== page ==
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Built for Mood

Built for Mood

Evidence-based research has long shown that exposure to natural environments impacts human health and well-being in a positive way – both physically and psychologically. Biophilic design takes our natural attraction to the outdoors and applies it to building practices. It’s an innovative way of designing the buildings where we live, work and learn.

Using natural elements in construction can lead to lower blood pressure and reduced levels of cortisol (stress hormone.) Increasingly, those same benefits are being attributed to wood visible in the built environment, such as in exposed mass timber structural systems and finishes.


The office of Ankrom Moisan uses exposed wood elements to promote its occupant’s well being. Photo Credit: Ankrom Moison


Designing for Health in Mind

Portland, Oregon based architecture firm, Ankrom Moisan believes in this design practice. Their own office was designed and built on the principles of creating an environment that promotes health by incorporating natural elements like exposed wood beams and stone materials. The company says the use of materials found in nature reflects the firm’s sustainable values while promoting its creative culture.

“The natural wood elements in the exposed structure and interior design not only provide warmth, texture and visual appeal, but the space fosters collaboration and enables us to thrive as a firm and as a community,” said Murray Jenkins, executive vice president at Ankrom Moisan. He continued by saying “we wanted our founding office to inspire, support and nurture the creativity of occupants working and living in the new building,”

Evidence-based design practices such as this have also been used in such facilities as schools, healthcare facilities, and retail establishments.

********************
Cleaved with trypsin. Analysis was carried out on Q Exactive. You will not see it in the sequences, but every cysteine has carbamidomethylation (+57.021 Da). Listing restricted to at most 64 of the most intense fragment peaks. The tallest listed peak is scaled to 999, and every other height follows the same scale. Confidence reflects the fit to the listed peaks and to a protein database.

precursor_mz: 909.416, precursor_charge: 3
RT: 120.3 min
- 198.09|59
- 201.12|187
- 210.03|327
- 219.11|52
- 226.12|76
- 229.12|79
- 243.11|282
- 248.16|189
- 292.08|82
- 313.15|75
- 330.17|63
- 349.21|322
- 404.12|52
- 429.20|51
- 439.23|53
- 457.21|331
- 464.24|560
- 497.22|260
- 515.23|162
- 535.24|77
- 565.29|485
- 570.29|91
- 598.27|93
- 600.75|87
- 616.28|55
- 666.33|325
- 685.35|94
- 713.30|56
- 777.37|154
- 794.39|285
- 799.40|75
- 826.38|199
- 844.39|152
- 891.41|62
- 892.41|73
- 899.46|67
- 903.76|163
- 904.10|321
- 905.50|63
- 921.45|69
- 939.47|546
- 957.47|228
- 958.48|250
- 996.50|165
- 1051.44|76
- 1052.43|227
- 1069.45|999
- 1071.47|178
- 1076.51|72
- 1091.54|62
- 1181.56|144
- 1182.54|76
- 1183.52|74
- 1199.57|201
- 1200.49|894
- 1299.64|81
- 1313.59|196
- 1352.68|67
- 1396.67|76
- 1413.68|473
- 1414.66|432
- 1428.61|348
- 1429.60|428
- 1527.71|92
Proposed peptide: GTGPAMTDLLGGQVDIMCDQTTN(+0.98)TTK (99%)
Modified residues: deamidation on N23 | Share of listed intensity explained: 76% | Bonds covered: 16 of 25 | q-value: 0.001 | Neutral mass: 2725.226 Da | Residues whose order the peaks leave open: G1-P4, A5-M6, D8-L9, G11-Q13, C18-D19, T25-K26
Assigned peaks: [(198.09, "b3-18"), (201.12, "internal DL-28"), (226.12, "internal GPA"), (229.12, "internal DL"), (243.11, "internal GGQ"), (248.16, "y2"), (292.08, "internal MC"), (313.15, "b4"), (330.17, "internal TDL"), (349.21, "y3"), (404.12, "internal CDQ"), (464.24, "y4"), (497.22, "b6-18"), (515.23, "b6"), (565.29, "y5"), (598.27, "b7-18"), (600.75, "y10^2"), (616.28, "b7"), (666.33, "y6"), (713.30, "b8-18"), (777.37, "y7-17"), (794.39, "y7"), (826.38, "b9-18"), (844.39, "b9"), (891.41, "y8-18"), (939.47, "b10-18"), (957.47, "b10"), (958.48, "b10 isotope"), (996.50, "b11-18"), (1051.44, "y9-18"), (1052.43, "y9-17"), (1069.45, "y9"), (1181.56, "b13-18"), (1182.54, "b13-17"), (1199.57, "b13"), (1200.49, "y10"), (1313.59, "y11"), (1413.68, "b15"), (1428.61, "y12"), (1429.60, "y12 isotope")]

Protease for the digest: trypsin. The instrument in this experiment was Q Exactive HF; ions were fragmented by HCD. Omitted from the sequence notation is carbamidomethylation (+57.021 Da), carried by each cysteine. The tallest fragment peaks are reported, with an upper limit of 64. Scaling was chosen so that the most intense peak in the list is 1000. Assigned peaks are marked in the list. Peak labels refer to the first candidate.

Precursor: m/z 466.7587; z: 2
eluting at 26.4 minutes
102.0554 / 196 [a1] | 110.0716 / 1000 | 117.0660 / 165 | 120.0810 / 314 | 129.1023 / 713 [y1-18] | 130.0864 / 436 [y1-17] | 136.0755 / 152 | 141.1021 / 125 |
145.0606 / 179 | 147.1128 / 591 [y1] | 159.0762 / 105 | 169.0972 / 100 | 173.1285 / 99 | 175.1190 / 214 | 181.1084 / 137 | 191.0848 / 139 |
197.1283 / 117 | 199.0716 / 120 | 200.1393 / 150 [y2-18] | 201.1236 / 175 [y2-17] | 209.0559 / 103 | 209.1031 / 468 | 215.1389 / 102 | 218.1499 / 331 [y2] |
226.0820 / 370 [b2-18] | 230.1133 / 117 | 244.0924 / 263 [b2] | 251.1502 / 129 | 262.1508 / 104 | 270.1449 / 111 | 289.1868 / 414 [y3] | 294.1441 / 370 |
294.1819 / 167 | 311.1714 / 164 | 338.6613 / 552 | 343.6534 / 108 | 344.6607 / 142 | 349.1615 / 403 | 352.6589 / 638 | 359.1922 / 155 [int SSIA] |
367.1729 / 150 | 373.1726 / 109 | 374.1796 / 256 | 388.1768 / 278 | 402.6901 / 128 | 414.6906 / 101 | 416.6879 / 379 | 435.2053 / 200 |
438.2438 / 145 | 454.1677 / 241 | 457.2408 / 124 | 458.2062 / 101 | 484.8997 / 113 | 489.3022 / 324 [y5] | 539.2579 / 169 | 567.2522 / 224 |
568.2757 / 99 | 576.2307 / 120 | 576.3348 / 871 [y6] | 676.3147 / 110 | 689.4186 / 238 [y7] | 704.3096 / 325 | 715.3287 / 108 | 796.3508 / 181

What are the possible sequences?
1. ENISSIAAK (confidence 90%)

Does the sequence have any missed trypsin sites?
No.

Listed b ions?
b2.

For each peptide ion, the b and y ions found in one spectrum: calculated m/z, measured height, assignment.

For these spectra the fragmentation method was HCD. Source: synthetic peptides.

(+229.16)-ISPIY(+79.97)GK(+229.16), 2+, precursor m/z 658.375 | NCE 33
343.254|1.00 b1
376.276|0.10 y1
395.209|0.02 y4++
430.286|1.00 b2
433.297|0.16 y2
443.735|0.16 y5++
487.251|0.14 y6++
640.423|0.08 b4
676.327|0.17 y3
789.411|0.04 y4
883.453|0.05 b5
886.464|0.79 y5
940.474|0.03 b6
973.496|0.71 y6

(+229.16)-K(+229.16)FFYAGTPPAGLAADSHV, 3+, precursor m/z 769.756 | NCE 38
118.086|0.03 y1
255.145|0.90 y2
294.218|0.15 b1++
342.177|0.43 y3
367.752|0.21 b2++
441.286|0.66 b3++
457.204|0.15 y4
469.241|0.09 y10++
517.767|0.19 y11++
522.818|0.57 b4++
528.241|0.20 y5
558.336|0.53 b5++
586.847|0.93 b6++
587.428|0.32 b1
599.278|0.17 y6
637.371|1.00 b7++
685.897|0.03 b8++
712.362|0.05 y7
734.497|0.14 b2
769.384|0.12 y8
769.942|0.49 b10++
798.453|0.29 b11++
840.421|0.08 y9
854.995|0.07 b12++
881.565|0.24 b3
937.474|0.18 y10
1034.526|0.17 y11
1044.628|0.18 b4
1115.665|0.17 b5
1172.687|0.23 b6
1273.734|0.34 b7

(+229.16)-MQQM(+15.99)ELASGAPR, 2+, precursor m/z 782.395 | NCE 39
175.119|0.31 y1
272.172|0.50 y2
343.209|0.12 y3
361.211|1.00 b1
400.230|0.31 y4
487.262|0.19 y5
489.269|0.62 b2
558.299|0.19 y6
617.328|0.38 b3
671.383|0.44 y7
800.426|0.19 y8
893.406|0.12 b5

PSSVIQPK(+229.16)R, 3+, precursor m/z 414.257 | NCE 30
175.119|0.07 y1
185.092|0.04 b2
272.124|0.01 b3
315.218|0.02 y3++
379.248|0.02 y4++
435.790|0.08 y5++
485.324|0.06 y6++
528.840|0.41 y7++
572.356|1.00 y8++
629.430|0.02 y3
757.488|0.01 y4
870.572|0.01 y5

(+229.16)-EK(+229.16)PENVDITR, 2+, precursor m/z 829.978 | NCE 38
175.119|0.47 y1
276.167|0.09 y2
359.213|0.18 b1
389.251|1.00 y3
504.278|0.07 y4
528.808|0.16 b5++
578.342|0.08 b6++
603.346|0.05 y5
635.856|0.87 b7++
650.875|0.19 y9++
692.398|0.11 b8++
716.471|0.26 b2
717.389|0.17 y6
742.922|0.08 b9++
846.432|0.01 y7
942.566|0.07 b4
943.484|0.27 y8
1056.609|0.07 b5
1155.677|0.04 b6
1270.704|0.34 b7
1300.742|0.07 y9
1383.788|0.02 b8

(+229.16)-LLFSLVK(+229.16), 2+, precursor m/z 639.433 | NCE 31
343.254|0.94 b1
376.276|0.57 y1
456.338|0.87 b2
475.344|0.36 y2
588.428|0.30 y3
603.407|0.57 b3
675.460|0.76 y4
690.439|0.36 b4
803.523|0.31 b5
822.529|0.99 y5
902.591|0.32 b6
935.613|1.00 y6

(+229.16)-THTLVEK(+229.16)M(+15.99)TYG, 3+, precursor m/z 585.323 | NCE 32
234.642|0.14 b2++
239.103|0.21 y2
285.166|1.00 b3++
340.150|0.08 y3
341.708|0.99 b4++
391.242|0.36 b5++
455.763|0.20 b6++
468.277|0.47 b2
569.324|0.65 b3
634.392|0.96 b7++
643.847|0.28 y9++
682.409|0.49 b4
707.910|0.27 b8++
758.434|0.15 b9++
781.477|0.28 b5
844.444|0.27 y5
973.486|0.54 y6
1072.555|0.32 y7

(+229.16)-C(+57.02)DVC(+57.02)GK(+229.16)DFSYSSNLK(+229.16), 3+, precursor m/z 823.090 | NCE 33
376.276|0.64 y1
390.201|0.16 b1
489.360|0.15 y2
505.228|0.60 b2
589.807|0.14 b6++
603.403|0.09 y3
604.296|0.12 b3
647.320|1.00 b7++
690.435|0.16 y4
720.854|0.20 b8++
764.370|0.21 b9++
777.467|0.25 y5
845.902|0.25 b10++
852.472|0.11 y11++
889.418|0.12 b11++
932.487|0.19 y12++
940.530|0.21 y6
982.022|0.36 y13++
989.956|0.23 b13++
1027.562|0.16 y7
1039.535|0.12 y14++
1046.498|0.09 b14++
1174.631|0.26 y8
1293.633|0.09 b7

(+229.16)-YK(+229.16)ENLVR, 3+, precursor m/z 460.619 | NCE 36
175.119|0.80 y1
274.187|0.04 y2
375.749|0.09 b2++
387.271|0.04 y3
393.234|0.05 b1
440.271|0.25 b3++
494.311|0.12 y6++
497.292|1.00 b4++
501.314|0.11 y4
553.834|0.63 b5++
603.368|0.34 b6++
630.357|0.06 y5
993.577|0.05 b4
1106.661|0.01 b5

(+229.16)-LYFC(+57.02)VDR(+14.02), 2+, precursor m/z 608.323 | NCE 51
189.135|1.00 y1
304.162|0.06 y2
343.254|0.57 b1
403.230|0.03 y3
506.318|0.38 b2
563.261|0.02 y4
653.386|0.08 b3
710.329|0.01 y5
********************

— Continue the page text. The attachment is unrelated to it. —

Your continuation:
A recent report by the U.S. Environmental Protection Agency suggests the average American spends 90 percent of their time indoors. With such an alarmingly high percentage of time spent inside, it’s essential that indoor environments foster positive emotional and physical wellbeing.


Ankrom Moisan believes that the visual elements of wood in its office signifies the company’s values and culture of sustainability and creativity. Photo Credit: Ankrom Moisan


Healthy Wood Buildings

Green-building efforts further promote occupant health as well as environmental sustainability. The positive environmental and human health impacts make it an economical and advantageous building material selection. Research continues to support the idea that the visual presence of wood indoors can significantly reduce stress levels among building occupants.

Stress can have devastating consequences to the body – blood pressure and heart rate, weakens the immune system and causes irritability and a lack of focus are just a few. Suffering from any of these conditions can lead to a decline in health and work performance.


Executive vice president of Ankrom Moisan, Murray Jenkins says “The natural wood elements in the exposed structure and interior design not only provide warmth, texture and visual appeal, but the space fosters collaboration and enables us to thrive as a firm and as a community.” Photo Credit: Ankrom Moisan


Evidence-based research continues to support wood’s health benefits like:

•Lower stress levels
• Improved attention and focus
• Greater creativity
• Quicker recovery
• Reduced pain perception

Through biophilic design, wood continues to lend itself to healing, longevity, and wellbeing. Its use in such a wide variety of environments shows us that the desire to bring the outdoors inside is good for the mind, body, and soul.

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